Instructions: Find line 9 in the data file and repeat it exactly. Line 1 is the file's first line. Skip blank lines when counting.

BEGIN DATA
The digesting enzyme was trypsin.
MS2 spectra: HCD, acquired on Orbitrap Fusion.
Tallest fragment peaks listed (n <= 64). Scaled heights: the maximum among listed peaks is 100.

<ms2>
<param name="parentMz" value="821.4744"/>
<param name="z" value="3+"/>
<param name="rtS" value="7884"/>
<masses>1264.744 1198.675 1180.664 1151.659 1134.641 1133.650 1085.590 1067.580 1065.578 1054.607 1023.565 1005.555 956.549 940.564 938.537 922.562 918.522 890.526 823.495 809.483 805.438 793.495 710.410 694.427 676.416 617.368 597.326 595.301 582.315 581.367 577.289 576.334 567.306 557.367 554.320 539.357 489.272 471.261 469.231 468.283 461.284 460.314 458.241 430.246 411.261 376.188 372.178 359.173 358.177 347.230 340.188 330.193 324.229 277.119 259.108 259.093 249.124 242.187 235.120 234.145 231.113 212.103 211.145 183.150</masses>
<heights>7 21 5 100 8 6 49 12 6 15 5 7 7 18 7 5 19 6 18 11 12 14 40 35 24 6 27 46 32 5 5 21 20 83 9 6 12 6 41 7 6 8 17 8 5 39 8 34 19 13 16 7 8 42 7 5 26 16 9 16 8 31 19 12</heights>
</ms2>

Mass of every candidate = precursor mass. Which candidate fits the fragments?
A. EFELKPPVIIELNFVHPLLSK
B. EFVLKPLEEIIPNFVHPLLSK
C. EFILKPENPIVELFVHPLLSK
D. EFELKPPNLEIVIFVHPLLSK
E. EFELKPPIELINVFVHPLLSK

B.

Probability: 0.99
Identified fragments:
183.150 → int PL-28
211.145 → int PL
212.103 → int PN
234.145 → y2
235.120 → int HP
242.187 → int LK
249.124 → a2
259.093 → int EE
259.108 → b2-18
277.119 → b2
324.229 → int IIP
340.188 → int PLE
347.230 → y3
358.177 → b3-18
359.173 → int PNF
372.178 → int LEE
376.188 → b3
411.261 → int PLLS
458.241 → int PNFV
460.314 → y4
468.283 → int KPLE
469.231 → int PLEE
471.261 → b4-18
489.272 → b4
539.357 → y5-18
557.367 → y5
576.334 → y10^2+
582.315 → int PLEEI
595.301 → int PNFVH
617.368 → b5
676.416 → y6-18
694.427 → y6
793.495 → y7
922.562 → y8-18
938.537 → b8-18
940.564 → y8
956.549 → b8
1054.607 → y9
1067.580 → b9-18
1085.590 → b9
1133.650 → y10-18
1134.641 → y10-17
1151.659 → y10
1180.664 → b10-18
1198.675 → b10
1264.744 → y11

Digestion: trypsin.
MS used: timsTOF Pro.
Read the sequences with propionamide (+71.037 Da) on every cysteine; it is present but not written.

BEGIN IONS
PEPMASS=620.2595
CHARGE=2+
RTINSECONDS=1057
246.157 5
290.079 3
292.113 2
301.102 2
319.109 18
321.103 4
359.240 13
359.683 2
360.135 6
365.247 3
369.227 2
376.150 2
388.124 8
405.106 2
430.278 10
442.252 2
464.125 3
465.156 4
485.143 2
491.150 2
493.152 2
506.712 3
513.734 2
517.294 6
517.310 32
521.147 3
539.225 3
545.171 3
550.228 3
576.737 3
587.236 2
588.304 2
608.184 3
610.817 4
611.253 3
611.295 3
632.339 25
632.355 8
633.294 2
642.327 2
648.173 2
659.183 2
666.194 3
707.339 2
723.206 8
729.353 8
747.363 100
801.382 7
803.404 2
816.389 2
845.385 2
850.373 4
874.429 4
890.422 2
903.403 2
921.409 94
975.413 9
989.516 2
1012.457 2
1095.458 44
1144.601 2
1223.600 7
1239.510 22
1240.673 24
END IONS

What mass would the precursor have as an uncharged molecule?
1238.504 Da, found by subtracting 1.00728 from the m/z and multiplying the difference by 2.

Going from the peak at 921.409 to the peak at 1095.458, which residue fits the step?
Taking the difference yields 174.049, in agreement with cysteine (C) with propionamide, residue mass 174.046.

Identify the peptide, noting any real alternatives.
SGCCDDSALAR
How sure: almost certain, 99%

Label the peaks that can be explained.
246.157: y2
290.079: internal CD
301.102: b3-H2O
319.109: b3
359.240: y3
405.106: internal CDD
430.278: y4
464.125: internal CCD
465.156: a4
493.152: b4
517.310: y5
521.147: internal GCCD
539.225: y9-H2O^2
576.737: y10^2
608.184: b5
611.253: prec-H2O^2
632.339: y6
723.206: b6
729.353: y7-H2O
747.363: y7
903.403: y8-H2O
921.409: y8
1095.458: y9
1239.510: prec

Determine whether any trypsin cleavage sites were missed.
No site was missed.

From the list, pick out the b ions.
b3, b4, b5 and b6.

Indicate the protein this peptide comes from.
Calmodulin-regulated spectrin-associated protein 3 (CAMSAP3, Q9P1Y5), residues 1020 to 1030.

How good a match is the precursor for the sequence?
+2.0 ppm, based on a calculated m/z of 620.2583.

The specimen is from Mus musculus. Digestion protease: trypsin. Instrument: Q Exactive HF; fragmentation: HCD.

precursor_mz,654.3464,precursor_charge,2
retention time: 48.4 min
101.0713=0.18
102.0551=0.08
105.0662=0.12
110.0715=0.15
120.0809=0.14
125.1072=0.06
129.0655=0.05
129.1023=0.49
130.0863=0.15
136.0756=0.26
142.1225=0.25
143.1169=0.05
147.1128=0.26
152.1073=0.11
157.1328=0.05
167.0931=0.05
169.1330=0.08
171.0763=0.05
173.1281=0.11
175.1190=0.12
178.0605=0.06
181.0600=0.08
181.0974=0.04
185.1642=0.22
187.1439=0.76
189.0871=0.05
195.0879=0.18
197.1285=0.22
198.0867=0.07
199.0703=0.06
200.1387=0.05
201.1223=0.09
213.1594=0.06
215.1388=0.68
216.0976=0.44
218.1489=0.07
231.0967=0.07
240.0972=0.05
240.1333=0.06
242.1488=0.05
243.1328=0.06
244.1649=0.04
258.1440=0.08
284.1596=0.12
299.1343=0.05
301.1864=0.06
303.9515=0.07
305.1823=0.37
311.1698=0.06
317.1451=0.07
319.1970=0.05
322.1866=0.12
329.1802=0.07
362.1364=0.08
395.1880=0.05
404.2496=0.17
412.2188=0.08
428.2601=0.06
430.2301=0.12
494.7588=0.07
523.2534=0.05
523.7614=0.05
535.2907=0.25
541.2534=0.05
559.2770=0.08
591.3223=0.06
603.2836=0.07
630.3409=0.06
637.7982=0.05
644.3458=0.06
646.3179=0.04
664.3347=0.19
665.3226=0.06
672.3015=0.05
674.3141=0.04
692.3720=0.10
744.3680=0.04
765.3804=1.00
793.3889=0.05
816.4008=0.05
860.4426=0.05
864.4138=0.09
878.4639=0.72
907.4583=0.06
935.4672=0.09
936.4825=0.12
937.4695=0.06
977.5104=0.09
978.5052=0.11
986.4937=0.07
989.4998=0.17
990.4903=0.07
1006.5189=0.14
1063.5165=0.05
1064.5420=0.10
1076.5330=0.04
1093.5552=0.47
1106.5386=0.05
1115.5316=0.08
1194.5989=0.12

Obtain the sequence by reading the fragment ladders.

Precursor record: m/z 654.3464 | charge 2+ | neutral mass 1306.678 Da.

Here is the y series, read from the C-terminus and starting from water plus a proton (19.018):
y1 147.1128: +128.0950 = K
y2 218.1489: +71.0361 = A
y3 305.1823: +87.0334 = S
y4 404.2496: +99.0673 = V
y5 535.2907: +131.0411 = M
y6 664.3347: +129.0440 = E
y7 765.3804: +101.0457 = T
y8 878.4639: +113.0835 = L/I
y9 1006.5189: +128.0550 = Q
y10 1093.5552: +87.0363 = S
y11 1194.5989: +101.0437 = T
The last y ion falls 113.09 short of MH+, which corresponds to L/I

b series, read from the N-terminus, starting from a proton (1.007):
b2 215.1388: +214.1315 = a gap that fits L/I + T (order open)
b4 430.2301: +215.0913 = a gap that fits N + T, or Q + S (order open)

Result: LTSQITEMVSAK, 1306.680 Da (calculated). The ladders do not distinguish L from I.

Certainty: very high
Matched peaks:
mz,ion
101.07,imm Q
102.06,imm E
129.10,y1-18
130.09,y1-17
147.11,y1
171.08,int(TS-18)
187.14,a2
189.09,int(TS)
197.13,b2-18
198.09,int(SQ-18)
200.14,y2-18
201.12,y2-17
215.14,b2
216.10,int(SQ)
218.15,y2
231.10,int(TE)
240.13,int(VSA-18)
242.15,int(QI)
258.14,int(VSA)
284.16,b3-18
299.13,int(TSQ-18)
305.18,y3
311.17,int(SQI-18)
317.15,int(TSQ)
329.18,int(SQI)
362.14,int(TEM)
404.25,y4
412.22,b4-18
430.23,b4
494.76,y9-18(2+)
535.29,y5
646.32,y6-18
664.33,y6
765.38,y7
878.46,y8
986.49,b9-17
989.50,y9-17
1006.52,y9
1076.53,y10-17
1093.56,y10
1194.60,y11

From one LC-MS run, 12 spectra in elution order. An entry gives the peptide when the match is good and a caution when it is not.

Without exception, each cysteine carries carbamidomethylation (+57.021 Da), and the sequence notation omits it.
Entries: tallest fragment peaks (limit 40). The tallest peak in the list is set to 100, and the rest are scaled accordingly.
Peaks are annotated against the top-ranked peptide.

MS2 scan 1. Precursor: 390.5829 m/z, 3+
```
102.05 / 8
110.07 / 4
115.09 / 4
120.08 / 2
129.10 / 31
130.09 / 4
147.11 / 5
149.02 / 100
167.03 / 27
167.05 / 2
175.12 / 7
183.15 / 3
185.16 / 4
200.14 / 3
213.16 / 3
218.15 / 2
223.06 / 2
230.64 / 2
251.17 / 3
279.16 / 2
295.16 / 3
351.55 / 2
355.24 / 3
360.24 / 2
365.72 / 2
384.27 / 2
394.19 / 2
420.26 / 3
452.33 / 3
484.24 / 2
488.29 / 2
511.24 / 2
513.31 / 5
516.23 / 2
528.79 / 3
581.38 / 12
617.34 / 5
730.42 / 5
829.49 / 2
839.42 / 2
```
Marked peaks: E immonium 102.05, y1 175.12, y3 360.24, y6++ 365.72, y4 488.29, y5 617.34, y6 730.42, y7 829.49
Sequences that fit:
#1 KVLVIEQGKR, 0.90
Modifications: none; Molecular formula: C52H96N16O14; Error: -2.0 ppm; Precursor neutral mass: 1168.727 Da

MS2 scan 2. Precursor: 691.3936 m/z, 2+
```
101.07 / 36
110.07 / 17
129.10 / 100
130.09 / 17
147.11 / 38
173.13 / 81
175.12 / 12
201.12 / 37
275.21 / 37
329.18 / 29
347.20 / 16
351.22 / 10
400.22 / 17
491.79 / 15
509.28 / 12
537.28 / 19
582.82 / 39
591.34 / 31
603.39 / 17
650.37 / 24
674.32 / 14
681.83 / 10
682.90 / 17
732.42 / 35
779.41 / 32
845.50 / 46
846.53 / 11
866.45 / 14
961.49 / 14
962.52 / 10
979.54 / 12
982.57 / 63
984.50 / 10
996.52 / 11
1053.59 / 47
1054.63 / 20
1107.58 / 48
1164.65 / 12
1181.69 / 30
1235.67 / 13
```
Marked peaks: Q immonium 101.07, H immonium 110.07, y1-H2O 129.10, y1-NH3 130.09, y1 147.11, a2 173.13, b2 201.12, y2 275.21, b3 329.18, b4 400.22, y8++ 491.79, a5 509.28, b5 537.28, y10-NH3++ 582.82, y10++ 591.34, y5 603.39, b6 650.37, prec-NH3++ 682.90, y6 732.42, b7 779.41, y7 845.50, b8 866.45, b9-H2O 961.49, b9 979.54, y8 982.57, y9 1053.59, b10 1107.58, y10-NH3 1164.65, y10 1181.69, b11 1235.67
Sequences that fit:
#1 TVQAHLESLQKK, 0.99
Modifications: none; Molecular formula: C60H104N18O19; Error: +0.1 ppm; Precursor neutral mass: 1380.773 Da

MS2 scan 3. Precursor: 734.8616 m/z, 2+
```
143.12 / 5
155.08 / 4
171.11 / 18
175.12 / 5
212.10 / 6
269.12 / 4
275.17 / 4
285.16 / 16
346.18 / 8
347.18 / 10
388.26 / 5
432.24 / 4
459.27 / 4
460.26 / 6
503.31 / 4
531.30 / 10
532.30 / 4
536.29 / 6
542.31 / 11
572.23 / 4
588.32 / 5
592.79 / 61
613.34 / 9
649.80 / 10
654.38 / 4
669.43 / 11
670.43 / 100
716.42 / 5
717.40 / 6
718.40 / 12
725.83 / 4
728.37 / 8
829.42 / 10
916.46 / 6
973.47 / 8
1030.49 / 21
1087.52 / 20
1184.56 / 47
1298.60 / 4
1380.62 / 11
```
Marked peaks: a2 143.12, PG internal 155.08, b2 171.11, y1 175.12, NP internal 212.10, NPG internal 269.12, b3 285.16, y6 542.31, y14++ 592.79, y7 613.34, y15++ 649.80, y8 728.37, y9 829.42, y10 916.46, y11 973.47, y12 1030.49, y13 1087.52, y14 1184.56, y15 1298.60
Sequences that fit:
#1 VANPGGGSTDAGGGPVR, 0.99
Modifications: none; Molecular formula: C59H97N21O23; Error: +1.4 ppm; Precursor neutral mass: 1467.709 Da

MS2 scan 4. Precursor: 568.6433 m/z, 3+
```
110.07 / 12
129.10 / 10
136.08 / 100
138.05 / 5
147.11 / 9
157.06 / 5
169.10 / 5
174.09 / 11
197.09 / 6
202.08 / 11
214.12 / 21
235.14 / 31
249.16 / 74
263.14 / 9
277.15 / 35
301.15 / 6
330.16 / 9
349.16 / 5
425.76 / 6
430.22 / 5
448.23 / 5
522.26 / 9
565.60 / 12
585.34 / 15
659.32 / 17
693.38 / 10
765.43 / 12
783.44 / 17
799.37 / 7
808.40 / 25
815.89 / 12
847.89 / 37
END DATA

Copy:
<heights>7 21 5 100 8 6 49 12 6 15 5 7 7 18 7 5 19 6 18 11 12 14 40 35 24 6 27 46 32 5 5 21 20 83 9 6 12 6 41 7 6 8 17 8 5 39 8 34 19 13 16 7 8 42 7 5 26 16 9 16 8 31 19 12</heights>